If morality, then, is not founded on the dictates of some divine source, from where does it arise? Perhaps it is perfectly natural. In The Descent of Man, Charles Darwin addressed the development of a moral sense from a naturalistic perspective: Yet he avoided public discussions of religion, since he knew that it would be difficult enough for his theory to be accepted by the scientific community.
The general public, weaned on the age-old teachings of Christianity, would be even more reluctant to accept that the human species was not specially created.
In a letter he wrote inDarwin spelled out his own views on religion and science: It has, therefore, always been my object to avoid writing on religion, and I have confined myself to science.
In his Autobiography he repeats the objections to the Divine Command Theory raised earlier. Why, he asks, should one accept the Bible as divinely- inspired, rather than other holy books, such as the Koran, the Analects of Confucius or the teachings of the Buddha? And if one does decide that the Bible is superior, how can it be understood? Are the stories of miracles to be taken literally or only figuratively? He critiques specific doctrines of Christianity, especially the doctrine of hell: And this is a damnable doctrine.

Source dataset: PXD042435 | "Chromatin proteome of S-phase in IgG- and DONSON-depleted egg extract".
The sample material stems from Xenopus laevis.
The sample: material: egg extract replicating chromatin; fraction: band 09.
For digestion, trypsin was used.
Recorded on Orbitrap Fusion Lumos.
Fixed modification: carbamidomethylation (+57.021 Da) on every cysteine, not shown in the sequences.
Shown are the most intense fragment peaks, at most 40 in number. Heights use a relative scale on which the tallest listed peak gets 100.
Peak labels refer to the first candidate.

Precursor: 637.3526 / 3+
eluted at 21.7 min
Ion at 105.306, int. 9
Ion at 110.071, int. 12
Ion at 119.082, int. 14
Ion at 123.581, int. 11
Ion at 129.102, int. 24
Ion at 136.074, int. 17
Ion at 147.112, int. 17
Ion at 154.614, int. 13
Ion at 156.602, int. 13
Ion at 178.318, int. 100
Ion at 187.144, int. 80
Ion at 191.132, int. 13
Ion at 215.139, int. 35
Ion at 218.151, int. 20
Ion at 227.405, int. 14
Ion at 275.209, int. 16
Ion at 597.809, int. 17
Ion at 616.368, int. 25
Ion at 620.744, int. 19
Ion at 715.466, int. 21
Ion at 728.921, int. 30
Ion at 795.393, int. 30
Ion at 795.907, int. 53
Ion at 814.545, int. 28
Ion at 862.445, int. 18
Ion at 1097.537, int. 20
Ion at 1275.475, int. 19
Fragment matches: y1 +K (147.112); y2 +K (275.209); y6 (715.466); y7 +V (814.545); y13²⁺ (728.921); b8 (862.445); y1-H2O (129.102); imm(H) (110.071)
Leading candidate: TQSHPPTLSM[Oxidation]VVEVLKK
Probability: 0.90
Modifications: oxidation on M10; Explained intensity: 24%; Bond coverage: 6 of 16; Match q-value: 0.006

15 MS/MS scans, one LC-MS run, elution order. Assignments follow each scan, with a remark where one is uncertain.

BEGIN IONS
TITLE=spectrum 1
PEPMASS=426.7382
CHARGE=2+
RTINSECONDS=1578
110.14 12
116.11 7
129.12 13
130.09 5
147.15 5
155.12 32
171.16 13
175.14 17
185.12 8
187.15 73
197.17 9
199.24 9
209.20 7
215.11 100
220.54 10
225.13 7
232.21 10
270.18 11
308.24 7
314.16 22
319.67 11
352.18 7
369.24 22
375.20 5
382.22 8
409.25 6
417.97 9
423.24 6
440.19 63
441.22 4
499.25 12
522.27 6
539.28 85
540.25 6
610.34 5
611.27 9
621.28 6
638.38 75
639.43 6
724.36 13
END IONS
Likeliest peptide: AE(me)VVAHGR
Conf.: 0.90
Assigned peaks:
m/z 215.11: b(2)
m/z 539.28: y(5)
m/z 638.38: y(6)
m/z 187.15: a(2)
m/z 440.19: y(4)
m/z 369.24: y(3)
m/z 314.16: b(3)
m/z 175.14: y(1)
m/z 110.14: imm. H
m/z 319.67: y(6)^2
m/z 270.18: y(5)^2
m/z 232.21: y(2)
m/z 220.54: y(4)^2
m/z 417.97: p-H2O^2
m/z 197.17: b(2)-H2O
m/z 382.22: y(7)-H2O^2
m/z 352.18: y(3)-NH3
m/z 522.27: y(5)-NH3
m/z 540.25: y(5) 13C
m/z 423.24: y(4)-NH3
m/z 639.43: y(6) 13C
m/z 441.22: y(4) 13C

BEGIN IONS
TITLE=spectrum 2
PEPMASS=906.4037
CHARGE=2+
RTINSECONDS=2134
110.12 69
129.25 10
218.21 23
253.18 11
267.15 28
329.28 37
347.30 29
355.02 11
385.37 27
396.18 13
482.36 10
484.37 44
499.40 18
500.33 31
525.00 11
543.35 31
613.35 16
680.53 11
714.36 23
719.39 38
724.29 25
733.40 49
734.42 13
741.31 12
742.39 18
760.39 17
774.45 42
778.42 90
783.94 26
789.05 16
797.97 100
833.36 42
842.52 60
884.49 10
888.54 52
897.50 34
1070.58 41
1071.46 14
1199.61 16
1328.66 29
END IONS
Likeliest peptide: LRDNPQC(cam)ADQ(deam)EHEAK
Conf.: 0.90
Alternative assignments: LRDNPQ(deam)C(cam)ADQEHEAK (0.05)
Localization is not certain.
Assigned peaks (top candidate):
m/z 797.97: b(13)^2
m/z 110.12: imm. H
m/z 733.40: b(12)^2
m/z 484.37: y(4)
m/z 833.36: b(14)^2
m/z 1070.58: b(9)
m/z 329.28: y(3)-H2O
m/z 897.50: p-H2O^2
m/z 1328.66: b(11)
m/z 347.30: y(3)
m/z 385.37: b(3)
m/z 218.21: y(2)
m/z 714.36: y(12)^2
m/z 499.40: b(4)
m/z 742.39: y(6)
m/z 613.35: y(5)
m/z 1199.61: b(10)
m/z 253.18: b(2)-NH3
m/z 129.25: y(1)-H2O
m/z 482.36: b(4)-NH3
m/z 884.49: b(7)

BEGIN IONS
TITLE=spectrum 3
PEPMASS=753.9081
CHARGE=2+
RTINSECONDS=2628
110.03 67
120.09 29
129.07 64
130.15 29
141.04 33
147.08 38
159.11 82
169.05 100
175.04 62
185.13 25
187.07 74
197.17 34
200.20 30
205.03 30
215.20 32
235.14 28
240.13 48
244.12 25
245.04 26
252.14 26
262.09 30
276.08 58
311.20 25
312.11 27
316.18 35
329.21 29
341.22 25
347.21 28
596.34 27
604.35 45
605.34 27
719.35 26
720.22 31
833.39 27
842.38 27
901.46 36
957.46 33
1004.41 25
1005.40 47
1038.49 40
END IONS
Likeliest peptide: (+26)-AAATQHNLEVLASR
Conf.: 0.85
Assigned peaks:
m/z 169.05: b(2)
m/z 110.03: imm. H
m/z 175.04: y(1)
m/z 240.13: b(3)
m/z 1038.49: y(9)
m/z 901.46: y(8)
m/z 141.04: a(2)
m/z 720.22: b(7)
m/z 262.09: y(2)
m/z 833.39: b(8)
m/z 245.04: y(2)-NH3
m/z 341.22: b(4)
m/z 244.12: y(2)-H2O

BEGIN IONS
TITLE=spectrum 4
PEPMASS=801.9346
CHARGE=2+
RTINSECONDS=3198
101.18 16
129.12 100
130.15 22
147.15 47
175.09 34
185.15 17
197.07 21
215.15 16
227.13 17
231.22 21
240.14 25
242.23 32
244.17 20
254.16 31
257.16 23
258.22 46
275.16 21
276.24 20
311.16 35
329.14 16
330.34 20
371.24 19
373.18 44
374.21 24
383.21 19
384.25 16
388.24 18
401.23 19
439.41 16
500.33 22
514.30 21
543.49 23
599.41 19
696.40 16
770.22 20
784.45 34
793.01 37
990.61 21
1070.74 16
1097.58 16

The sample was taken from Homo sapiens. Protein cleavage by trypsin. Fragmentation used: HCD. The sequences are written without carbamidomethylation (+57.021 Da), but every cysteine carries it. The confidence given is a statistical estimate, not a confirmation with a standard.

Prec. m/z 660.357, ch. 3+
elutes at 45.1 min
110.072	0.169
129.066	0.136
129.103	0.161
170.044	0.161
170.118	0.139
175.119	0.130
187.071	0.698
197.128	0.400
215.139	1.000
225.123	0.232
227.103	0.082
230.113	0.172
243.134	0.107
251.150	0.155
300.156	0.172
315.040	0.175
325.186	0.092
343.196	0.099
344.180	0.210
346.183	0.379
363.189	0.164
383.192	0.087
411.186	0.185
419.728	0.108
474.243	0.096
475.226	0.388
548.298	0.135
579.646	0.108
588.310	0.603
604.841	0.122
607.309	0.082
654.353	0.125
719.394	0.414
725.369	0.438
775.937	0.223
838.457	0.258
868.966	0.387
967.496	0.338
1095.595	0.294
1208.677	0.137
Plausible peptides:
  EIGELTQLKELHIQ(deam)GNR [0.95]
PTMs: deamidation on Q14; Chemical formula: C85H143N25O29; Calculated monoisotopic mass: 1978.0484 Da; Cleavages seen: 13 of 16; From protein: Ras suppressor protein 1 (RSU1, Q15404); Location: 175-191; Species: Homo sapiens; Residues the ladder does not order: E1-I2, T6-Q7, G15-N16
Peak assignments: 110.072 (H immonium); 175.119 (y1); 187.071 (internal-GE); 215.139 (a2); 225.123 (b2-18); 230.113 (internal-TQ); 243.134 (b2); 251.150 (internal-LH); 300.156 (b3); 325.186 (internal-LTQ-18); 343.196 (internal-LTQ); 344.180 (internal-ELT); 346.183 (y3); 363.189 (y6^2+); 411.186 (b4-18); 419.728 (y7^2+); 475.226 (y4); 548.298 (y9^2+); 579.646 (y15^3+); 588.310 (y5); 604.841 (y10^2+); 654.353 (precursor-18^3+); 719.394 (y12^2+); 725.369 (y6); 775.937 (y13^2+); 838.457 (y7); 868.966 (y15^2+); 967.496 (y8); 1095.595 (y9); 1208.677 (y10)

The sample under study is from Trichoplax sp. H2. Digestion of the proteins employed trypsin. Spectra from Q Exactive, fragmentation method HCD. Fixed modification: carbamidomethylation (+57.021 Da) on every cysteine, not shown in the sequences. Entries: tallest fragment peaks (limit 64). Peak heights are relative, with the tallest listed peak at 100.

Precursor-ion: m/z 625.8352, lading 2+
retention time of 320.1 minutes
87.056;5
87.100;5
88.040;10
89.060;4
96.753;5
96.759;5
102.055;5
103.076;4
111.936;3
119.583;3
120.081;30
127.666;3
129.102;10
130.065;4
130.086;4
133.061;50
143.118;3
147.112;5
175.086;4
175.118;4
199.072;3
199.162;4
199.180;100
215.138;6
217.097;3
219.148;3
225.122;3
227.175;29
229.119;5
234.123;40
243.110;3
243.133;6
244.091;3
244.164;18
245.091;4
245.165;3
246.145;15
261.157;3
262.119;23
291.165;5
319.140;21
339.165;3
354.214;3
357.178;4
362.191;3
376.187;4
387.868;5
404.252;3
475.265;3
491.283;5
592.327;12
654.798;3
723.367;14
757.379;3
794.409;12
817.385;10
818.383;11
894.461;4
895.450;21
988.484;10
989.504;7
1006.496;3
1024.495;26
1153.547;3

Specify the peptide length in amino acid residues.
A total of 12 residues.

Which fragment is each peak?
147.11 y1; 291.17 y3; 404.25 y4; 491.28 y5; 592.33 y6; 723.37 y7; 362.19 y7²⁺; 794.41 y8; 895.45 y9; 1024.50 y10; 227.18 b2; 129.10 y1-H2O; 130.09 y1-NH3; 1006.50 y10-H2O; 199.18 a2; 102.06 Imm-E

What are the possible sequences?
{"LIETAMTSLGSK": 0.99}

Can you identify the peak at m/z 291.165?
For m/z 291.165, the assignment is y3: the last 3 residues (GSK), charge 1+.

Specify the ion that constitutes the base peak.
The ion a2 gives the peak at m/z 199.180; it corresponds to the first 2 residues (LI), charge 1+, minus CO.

There is certainly much evil in the world, but it is not just evil for humans — why did the deity create so many species and why for millions of years preceding the emergence of humans did they suffer? Some have attempted to explain this in reference to man by imagining that it serves for his moral improvement. This very old argument from the existence of suffering against the existence of an intelligent first cause seems to me a strong one; whereas, as just remarked, the presence of much suffering agrees well with the view that all organic beings have been developed through variation and natural selection.